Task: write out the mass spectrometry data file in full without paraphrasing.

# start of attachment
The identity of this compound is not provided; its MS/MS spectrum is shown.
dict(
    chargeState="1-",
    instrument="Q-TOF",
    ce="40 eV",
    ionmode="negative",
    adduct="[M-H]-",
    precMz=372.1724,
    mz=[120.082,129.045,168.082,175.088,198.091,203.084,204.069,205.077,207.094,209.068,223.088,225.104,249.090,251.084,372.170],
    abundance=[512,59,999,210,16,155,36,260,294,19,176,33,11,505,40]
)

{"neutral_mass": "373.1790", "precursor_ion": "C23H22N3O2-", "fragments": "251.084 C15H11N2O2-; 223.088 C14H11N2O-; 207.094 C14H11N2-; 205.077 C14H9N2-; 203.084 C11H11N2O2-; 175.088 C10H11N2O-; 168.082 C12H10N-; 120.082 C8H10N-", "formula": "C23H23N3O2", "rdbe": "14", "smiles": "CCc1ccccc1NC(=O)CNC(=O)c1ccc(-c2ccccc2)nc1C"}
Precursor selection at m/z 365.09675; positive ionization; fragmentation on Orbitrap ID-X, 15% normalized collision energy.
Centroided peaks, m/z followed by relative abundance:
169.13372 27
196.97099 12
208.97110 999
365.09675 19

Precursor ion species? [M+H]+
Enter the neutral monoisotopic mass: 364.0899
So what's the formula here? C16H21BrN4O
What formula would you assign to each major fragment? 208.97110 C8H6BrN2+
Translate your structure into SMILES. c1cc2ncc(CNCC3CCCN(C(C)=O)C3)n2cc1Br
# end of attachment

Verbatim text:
The identity of this compound is not provided; its MS/MS spectrum is shown.
dict(
    chargeState="1-",
    instrument="Q-TOF",
    ce="40 eV",
    ionmode="negative",
    adduct="[M-H]-",
    precMz=372.1724,
    mz=[120.082,129.045,168.082,175.088,198.091,203.084,204.069,205.077,207.094,209.068,223.088,225.104,249.090,251.084,372.170],
    abundance=[512,59,999,210,16,155,36,260,294,19,176,33,11,505,40]
)

{"neutral_mass": "373.1790", "precursor_ion": "C23H22N3O2-", "fragments": "251.084 C15H11N2O2-; 223.088 C14H11N2O-; 207.094 C14H11N2-; 205.077 C14H9N2-; 203.084 C11H11N2O2-; 175.088 C10H11N2O-; 168.082 C12H10N-; 120.082 C8H10N-", "formula": "C23H23N3O2", "rdbe": "14", "smiles": "CCc1ccccc1NC(=O)CNC(=O)c1ccc(-c2ccccc2)nc1C"}
Precursor selection at m/z 365.09675; positive ionization; fragmentation on Orbitrap ID-X, 15% normalized collision energy.
Centroided peaks, m/z followed by relative abundance:
169.13372 27
196.97099 12
208.97110 999
365.09675 19

Precursor ion species? [M+H]+
Enter the neutral monoisotopic mass: 364.0899
So what's the formula here? C16H21BrN4O
What formula would you assign to each major fragment? 208.97110 C8H6BrN2+
Translate your structure into SMILES. c1cc2ncc(CNCC3CCCN(C(C)=O)C3)n2cc1Br